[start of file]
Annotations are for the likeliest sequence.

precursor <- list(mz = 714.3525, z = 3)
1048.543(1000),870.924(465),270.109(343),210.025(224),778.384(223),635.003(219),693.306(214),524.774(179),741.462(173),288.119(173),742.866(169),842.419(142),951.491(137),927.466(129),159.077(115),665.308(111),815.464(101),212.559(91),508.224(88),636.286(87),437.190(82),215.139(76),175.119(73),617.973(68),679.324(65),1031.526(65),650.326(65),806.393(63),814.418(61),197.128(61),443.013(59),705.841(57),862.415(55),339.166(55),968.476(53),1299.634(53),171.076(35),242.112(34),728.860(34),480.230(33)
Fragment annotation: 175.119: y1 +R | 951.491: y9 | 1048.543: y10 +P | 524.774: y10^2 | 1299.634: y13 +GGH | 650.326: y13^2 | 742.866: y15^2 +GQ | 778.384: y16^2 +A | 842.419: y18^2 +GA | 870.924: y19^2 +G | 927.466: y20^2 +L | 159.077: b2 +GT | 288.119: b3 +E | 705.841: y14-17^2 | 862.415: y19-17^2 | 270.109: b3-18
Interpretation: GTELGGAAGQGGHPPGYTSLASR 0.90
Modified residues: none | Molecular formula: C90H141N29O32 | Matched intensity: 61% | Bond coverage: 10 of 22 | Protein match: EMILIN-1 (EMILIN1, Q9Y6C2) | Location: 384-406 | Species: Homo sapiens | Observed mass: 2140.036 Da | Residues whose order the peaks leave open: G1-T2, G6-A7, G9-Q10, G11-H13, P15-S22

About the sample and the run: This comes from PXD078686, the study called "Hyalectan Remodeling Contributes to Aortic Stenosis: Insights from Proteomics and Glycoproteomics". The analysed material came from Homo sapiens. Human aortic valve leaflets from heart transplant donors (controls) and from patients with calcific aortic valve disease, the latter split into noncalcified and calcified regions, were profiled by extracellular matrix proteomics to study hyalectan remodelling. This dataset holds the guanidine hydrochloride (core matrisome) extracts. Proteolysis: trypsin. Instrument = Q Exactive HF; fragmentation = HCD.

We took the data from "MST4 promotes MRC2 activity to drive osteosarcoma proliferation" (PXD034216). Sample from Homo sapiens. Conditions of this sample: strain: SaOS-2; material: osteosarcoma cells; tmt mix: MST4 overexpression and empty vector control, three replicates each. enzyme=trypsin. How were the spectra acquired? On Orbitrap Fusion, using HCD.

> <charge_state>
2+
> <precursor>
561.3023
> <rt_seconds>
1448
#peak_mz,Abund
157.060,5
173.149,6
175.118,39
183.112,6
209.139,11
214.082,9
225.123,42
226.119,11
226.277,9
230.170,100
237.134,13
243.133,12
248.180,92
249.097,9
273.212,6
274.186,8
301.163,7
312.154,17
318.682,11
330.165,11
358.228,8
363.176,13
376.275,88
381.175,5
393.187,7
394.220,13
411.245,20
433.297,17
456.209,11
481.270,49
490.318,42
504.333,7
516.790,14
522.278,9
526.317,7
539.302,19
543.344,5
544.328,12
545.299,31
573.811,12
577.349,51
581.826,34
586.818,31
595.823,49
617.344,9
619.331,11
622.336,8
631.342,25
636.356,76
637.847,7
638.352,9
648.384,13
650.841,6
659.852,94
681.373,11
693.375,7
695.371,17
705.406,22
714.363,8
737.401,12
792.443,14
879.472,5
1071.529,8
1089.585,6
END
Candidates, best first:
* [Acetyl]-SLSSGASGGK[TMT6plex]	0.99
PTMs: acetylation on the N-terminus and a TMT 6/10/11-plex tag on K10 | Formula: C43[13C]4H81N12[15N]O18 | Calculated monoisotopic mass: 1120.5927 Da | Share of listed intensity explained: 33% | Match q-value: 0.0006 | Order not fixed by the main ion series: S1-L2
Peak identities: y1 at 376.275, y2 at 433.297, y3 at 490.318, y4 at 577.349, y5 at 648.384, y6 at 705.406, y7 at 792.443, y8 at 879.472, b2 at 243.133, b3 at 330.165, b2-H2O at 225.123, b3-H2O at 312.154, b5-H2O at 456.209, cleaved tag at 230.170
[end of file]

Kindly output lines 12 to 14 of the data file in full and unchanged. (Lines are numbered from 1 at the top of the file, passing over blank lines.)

561.3023
> <rt_seconds>
1448